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THE SOAR BLOG

Creating Positive Camp Experiences for Girls

Boys (13.2%) were more likely than girls (5.6%) to have ever been diagnosed with ADHD.

Boys (13.2%) were more likely than girls (5.6%) to have ever been diagnosed with ADHD.

ADHD in Boys vs. Girls

Research shows that boys are more likely to be diagnosed with ADHD than girls. But many people feel that girls simply go undiagnosed, as they often do not present the same signs or symptoms as boys. This can make school, peer relationships, and interactions at home difficult, especially during the teen years, and can often lead to low self-esteem. This summer we had a group of horseback riders who pretty accurately represented the range of teen personalities, and how they can sometimes clash at first. The girls began their SOAR adventures all at different places, from best friends excited to be back at camp to “I just want you to know that I was forced to come here.” However, over the next 12 days, things began to change.

Maxine and Emma go to the same school back home and attended SOAR's Llama Trek course last summer. To say that they were excited to arrive at SOAR for Horseback Riding would be an understatement. They were so excited!

Maxine and Emma go to the same school back home and attended SOAR’s Llama Trek course last summer. To say that they were excited to arrive at SOAR for Horseback Riding would be an understatement. They were so excited!

Making Positive Relationships

It is fairly common for our campers to struggle with the label of a learning disability, and part of the SOAR experience is to show them that they have a learning disability but their learning disability doesn’t define them in any way. During these crucial pre-teen/teen years, it is so important for young girls to develop positive relationships with other girls–friends to talk to, be silly with, and grow with–but it is easy to let labels get in the way. Being in a place that allows you to be yourself freely, helps girls do this, or at least learn how to do this.

 

During downtime after the day's ride and before dinner, the girls (and boy) got makeovers! One of the girls took the lead with makeup and let each of the girls in the group know that they are beautiful!

During downtime after the day’s ride and before dinner, the girls (and boy) got makeovers! One of the girls took the lead with makeup and let each of the girls in the group know that they are beautiful!

Starting on day two of camp, the girls started to realize that their differences weren’t that big and the only thing really holding them back from one another were their own preconceived labels. After a few conversations about their favorite type of music and a makeover session, the dynamics of the group transformed, for the better. This is not to say that they didn’t still have their differences or disagreements, but part of their growth was learning to accept these things and move on as friends.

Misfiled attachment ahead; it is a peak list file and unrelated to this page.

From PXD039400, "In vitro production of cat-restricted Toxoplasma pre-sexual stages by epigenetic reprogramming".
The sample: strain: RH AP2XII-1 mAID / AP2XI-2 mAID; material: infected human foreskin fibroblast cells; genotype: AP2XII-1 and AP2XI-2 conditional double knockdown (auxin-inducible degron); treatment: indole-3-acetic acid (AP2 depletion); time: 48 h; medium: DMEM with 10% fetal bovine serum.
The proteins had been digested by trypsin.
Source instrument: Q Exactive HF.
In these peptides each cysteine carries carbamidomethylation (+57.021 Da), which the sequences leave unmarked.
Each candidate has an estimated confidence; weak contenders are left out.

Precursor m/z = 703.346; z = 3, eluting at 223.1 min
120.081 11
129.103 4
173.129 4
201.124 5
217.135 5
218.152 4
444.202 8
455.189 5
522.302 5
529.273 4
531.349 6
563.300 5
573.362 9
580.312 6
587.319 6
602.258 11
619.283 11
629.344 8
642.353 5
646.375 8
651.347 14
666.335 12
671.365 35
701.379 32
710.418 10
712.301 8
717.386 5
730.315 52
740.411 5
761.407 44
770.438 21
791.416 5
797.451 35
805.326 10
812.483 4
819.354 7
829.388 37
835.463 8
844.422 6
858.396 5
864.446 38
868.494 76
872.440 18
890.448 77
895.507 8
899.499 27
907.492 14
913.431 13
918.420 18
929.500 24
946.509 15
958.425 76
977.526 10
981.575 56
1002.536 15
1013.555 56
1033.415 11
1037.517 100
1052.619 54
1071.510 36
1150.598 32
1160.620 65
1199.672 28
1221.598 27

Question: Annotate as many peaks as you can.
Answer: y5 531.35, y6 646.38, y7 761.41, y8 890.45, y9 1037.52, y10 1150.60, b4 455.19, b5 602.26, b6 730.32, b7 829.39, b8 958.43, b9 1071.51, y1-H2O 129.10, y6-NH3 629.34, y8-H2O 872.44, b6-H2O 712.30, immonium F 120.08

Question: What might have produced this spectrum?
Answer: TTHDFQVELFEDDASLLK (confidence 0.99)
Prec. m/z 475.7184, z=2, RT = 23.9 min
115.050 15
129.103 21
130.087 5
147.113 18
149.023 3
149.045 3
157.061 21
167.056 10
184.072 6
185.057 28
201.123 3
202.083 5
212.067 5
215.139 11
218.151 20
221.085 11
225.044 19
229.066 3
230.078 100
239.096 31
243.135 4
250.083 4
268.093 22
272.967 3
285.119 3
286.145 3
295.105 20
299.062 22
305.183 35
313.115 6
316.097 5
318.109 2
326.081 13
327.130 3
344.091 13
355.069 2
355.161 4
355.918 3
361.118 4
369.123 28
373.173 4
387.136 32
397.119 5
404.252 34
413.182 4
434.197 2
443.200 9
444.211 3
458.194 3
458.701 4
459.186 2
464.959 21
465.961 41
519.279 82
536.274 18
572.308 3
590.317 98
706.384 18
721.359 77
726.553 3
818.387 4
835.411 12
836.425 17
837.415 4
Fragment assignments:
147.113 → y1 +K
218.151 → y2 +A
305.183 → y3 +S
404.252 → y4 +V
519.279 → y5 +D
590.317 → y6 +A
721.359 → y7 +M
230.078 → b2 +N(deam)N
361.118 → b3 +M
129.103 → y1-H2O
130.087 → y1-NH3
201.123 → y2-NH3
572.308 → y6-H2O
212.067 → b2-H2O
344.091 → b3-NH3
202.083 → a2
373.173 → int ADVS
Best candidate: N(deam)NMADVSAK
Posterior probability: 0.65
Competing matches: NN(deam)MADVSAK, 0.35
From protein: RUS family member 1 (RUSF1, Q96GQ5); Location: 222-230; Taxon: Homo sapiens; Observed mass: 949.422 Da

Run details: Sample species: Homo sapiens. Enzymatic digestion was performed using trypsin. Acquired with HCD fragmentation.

Tips to Take Home

Being at camp makes it easier to try new things, meet new people, and step out of your comfort zone, but there are things you can do at home to help improve your child’s self-esteem and create positive friendships.

  • Encourage your child to recognize the significant achievements of adults who learned to live with LD and ADD. Teddy Roosevelt, Winston Churchill, Charles Schwab, and Tom Cruise are but a few. Conduct research together on this topic.
  • Highlight your child’s successes at school by posting their “best work” each week on the refrigerator or some other place of prominence. This may or may not be the piece of work which received the highest mark during the week. Grades are often not a true reflection of the energy your child puts into their work.
  • Begin using “Thoughts for the Day” or “Thoughts for the Week” which have an inspirational theme. Encourage your child to post them in their room or on their notebook. Involve them in selecting the “Thought for the …”. They might even want to keep a written, audiotape, computer or pictorial journal of these thoughts. This is an adaptation of “positive self-talk” which can be a source of great encouragement during periods of stress.
  • Help your child write an “affirmation statement” which they read daily. Have the statement reflect their strengths and accomplishments, future goals, and a more immediate goal.
  • Be prepared to be your child’s praise effort as much as the end product or result. LD and ADD characteristics often frustrate us from doing our best work. Perseverance is critical!!
  • Be careful not to compare children. Be prepared to meet their individual needs. To treat them fairly, often means, not treating them equally. Modifications and accommodations must be made on a case by case basis.
  • Encourage your child to be satisfied with a small group of close friends.
  • Encourage your child to choose only friends which encourage positive behavior. Monitor their friendships closely. Do not hesitate to disallow contact with “friends” who are encouraging misbehavior.
  • When a social interaction is unsuccessful, be prepared to conduct a “social autopsy”. The “autopsy” has four parts: a) identifying the social error, b) discovering the cause of error, c) determining the damage, d) preventing re-occurrence.
  • As an experiential learner, your child will probably not pick up social skills or social cues automatically. Be prepared to teach social skills by direct instruction, role playing, and supervised practice.
  • Encourage pro-social behavior by sponsoring a “sleep-over” for a few of your child’s friends or encouraging your child to invite a friend to the movies. Such events on your “home turf” allow for increased supervision and monitoring. They also allow your child to operate from a base of confidence.